The consequences of that dawn are nothing less than momentous for each of us as they were for Mary. For one thing, this transforming encounter, this life-changing experience gives birth to a profound sense of thankfulness, the gratitude that was the theme of our first address this week, Psalm 65, that celebrated the harvest and all God’s goodness to humanity and to the created world. Easter is at the heart of doxology and of the eucharistic life. For another, it brings home to us that we are witnesses of God’s continuing activity in human life, our own lives in particular. To bear witness and tell a story are the essence of evangelism. “Come and hear, all you who fear God” says another psalm, “and I will tell what he has done for me.”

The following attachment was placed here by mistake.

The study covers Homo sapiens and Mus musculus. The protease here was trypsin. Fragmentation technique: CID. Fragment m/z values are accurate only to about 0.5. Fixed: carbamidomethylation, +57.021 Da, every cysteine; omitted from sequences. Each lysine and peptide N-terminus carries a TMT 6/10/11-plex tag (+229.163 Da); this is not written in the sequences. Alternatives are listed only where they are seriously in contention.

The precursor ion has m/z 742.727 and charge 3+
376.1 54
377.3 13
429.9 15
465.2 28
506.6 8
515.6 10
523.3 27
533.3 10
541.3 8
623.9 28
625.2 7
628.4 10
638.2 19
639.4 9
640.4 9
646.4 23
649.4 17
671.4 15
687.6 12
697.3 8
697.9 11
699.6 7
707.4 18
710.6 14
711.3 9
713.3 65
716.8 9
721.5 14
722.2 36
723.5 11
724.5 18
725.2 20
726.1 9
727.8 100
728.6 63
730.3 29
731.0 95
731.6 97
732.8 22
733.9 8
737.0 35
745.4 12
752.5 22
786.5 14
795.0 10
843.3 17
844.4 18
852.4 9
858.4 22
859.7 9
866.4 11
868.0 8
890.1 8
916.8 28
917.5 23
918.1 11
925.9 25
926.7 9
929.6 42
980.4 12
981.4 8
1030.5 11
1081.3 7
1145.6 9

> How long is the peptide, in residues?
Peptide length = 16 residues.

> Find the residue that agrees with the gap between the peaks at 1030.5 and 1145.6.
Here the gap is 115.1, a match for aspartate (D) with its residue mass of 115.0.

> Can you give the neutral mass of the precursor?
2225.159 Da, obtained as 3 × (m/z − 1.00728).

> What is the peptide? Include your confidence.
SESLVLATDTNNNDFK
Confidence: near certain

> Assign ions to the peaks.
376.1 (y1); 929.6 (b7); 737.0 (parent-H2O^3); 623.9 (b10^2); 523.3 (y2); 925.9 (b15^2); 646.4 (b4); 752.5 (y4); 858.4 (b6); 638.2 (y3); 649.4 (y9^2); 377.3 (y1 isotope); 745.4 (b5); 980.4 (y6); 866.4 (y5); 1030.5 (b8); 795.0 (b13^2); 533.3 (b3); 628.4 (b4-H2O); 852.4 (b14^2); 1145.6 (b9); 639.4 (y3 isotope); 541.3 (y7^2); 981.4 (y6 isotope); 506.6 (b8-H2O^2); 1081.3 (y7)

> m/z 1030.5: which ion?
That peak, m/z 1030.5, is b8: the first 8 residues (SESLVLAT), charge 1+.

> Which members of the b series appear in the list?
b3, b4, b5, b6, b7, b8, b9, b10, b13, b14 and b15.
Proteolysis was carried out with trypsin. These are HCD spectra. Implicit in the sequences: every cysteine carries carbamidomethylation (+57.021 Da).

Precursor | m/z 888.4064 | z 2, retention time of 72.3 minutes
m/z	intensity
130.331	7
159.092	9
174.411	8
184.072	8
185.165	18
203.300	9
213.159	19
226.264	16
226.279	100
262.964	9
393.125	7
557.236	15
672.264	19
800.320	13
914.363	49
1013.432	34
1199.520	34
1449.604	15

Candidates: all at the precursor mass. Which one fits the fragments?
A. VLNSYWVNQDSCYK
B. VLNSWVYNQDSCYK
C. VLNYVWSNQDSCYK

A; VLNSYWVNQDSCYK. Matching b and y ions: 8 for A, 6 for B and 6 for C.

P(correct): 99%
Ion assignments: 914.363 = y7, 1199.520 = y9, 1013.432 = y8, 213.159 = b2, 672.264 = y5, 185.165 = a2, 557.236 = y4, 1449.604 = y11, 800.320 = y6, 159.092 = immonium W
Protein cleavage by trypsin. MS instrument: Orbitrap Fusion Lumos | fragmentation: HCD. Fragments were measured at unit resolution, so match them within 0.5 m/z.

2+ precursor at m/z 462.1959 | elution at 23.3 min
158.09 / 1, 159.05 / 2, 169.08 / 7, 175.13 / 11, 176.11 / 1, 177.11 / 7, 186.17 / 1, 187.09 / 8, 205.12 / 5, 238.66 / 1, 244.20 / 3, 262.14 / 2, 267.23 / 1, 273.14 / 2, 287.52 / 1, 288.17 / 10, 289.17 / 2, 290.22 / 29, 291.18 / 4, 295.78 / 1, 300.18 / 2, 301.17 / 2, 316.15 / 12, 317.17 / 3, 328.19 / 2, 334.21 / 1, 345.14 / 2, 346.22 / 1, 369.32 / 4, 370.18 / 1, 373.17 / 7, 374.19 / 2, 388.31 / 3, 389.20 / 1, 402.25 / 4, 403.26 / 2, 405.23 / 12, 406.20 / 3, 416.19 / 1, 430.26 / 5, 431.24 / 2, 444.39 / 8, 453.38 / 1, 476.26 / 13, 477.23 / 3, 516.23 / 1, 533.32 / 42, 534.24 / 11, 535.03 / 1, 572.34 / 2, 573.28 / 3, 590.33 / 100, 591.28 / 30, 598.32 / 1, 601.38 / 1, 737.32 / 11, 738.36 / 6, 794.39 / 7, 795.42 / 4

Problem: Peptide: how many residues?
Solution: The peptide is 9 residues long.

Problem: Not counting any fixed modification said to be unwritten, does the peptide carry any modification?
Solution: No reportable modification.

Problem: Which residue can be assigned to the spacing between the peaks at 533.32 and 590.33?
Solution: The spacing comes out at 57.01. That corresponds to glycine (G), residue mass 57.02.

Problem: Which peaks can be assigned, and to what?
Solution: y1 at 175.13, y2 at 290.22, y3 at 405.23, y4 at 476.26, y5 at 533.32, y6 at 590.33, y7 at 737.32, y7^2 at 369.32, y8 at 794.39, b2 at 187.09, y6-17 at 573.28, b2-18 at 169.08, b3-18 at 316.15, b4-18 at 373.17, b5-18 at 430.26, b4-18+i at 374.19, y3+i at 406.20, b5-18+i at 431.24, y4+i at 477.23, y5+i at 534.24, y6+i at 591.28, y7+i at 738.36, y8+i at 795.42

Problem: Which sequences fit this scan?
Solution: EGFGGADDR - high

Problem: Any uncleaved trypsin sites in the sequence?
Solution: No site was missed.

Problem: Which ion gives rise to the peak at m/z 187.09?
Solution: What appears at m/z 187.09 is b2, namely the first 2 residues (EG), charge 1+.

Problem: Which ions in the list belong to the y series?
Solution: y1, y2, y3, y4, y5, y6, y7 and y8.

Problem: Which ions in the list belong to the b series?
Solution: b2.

There is no substitute for faith-sharing in this personal way. It may seem naïve to reduce it to the revivalist chorus “this is my story, this is my song / praising my Saviour all the day long” but if we do not have a story to tell and a song to sing, we must ask ourselves how deeply our faith has imprinted itself on our character. If I learned anything in my distant evangelical past, it was that personal experience is what makes faith a living thing. Having your heart “strangely warmed” and telling a story about it to those who want to hear - the whole of mission is summed up in that. I have been young and now am old, but I hope to die professing the living, breathing faith that is to know and trust in God my light and life and love, that is to enter into the divine movement of incarnation, passion and resurrection, that is to have been forgiven much and therefore to love much.